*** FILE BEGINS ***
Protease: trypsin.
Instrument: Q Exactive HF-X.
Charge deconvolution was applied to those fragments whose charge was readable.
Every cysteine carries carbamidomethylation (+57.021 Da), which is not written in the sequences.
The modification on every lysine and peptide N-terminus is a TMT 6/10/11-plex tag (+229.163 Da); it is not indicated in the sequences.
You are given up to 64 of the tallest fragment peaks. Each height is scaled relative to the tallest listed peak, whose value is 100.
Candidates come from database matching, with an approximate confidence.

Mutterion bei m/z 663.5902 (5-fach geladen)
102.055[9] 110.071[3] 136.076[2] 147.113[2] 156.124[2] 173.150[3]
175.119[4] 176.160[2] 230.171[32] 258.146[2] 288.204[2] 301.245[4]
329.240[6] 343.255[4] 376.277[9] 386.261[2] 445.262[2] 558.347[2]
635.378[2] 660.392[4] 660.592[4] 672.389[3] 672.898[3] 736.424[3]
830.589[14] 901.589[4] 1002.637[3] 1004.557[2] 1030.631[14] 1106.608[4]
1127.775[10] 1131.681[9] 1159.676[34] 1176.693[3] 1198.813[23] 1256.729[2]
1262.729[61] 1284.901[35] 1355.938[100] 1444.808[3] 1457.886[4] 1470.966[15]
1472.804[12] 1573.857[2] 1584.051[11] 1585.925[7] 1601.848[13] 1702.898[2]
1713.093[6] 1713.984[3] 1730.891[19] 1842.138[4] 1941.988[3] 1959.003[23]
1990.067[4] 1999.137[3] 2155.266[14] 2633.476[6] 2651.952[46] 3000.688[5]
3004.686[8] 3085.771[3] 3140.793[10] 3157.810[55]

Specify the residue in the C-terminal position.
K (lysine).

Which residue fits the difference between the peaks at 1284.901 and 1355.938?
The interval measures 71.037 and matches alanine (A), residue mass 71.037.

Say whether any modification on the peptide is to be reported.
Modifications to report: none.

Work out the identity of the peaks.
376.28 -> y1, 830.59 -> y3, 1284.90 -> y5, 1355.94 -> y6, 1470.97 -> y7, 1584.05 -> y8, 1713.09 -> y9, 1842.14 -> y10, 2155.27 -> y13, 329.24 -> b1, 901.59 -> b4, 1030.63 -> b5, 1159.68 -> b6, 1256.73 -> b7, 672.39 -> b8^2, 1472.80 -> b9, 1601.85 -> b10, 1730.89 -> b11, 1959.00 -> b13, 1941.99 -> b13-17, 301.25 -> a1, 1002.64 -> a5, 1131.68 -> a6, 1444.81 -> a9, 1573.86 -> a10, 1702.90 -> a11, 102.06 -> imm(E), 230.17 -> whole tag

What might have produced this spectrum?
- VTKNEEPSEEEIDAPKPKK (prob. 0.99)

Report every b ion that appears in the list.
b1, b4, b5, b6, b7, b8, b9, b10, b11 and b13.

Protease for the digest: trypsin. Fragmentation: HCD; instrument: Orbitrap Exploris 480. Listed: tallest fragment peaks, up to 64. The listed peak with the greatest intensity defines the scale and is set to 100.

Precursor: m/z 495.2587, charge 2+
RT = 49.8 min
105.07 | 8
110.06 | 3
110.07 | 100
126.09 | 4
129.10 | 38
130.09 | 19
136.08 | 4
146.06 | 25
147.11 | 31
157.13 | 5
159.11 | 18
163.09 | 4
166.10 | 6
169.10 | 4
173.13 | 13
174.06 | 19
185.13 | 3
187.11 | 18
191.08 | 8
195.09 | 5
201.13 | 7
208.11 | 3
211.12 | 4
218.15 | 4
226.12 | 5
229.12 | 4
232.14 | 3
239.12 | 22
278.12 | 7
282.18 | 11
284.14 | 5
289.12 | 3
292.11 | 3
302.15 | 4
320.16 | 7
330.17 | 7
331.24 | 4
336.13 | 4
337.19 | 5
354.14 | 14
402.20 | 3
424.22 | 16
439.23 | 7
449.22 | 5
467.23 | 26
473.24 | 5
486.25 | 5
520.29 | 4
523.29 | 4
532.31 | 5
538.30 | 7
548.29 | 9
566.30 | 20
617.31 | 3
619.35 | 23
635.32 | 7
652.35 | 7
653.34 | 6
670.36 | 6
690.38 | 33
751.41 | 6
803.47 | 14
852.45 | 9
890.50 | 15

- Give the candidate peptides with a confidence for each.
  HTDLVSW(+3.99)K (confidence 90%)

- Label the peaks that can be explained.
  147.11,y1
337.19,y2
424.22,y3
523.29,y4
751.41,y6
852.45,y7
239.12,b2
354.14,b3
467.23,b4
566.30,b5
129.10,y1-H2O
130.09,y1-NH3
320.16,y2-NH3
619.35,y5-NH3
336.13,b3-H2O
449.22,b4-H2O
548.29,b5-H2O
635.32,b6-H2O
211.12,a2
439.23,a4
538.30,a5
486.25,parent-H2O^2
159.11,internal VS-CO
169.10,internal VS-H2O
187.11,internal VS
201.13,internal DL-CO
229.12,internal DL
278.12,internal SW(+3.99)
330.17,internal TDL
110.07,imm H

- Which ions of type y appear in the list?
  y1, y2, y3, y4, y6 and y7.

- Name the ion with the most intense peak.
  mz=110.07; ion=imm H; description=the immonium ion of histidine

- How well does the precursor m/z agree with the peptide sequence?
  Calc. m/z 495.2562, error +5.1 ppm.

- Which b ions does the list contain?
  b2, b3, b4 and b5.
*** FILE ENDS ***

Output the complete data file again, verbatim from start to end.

Protease: trypsin.
Instrument: Q Exactive HF-X.
Charge deconvolution was applied to those fragments whose charge was readable.
Every cysteine carries carbamidomethylation (+57.021 Da), which is not written in the sequences.
The modification on every lysine and peptide N-terminus is a TMT 6/10/11-plex tag (+229.163 Da); it is not indicated in the sequences.
You are given up to 64 of the tallest fragment peaks. Each height is scaled relative to the tallest listed peak, whose value is 100.
Candidates come from database matching, with an approximate confidence.

Mutterion bei m/z 663.5902 (5-fach geladen)
102.055[9] 110.071[3] 136.076[2] 147.113[2] 156.124[2] 173.150[3]
175.119[4] 176.160[2] 230.171[32] 258.146[2] 288.204[2] 301.245[4]
329.240[6] 343.255[4] 376.277[9] 386.261[2] 445.262[2] 558.347[2]
635.378[2] 660.392[4] 660.592[4] 672.389[3] 672.898[3] 736.424[3]
830.589[14] 901.589[4] 1002.637[3] 1004.557[2] 1030.631[14] 1106.608[4]
1127.775[10] 1131.681[9] 1159.676[34] 1176.693[3] 1198.813[23] 1256.729[2]
1262.729[61] 1284.901[35] 1355.938[100] 1444.808[3] 1457.886[4] 1470.966[15]
1472.804[12] 1573.857[2] 1584.051[11] 1585.925[7] 1601.848[13] 1702.898[2]
1713.093[6] 1713.984[3] 1730.891[19] 1842.138[4] 1941.988[3] 1959.003[23]
1990.067[4] 1999.137[3] 2155.266[14] 2633.476[6] 2651.952[46] 3000.688[5]
3004.686[8] 3085.771[3] 3140.793[10] 3157.810[55]

Specify the residue in the C-terminal position.
K (lysine).

Which residue fits the difference between the peaks at 1284.901 and 1355.938?
The interval measures 71.037 and matches alanine (A), residue mass 71.037.

Say whether any modification on the peptide is to be reported.
Modifications to report: none.

Work out the identity of the peaks.
376.28 -> y1, 830.59 -> y3, 1284.90 -> y5, 1355.94 -> y6, 1470.97 -> y7, 1584.05 -> y8, 1713.09 -> y9, 1842.14 -> y10, 2155.27 -> y13, 329.24 -> b1, 901.59 -> b4, 1030.63 -> b5, 1159.68 -> b6, 1256.73 -> b7, 672.39 -> b8^2, 1472.80 -> b9, 1601.85 -> b10, 1730.89 -> b11, 1959.00 -> b13, 1941.99 -> b13-17, 301.25 -> a1, 1002.64 -> a5, 1131.68 -> a6, 1444.81 -> a9, 1573.86 -> a10, 1702.90 -> a11, 102.06 -> imm(E), 230.17 -> whole tag

What might have produced this spectrum?
- VTKNEEPSEEEIDAPKPKK (prob. 0.99)

Report every b ion that appears in the list.
b1, b4, b5, b6, b7, b8, b9, b10, b11 and b13.

Protease for the digest: trypsin. Fragmentation: HCD; instrument: Orbitrap Exploris 480. Listed: tallest fragment peaks, up to 64. The listed peak with the greatest intensity defines the scale and is set to 100.

Precursor: m/z 495.2587, charge 2+
RT = 49.8 min
105.07 | 8
110.06 | 3
110.07 | 100
126.09 | 4
129.10 | 38
130.09 | 19
136.08 | 4
146.06 | 25
147.11 | 31
157.13 | 5
159.11 | 18
163.09 | 4
166.10 | 6
169.10 | 4
173.13 | 13
174.06 | 19
185.13 | 3
187.11 | 18
191.08 | 8
195.09 | 5
201.13 | 7
208.11 | 3
211.12 | 4
218.15 | 4
226.12 | 5
229.12 | 4
232.14 | 3
239.12 | 22
278.12 | 7
282.18 | 11
284.14 | 5
289.12 | 3
292.11 | 3
302.15 | 4
320.16 | 7
330.17 | 7
331.24 | 4
336.13 | 4
337.19 | 5
354.14 | 14
402.20 | 3
424.22 | 16
439.23 | 7
449.22 | 5
467.23 | 26
473.24 | 5
486.25 | 5
520.29 | 4
523.29 | 4
532.31 | 5
538.30 | 7
548.29 | 9
566.30 | 20
617.31 | 3
619.35 | 23
635.32 | 7
652.35 | 7
653.34 | 6
670.36 | 6
690.38 | 33
751.41 | 6
803.47 | 14
852.45 | 9
890.50 | 15

- Give the candidate peptides with a confidence for each.
  HTDLVSW(+3.99)K (confidence 90%)

- Label the peaks that can be explained.
  147.11,y1
337.19,y2
424.22,y3
523.29,y4
751.41,y6
852.45,y7
239.12,b2
354.14,b3
467.23,b4
566.30,b5
129.10,y1-H2O
130.09,y1-NH3
320.16,y2-NH3
619.35,y5-NH3
336.13,b3-H2O
449.22,b4-H2O
548.29,b5-H2O
635.32,b6-H2O
211.12,a2
439.23,a4
538.30,a5
486.25,parent-H2O^2
159.11,internal VS-CO
169.10,internal VS-H2O
187.11,internal VS
201.13,internal DL-CO
229.12,internal DL
278.12,internal SW(+3.99)
330.17,internal TDL
110.07,imm H

- Which ions of type y appear in the list?
  y1, y2, y3, y4, y6 and y7.

- Name the ion with the most intense peak.
  mz=110.07; ion=imm H; description=the immonium ion of histidine

- How well does the precursor m/z agree with the peptide sequence?
  Calc. m/z 495.2562, error +5.1 ppm.

- Which b ions does the list contain?
  b2, b3, b4 and b5.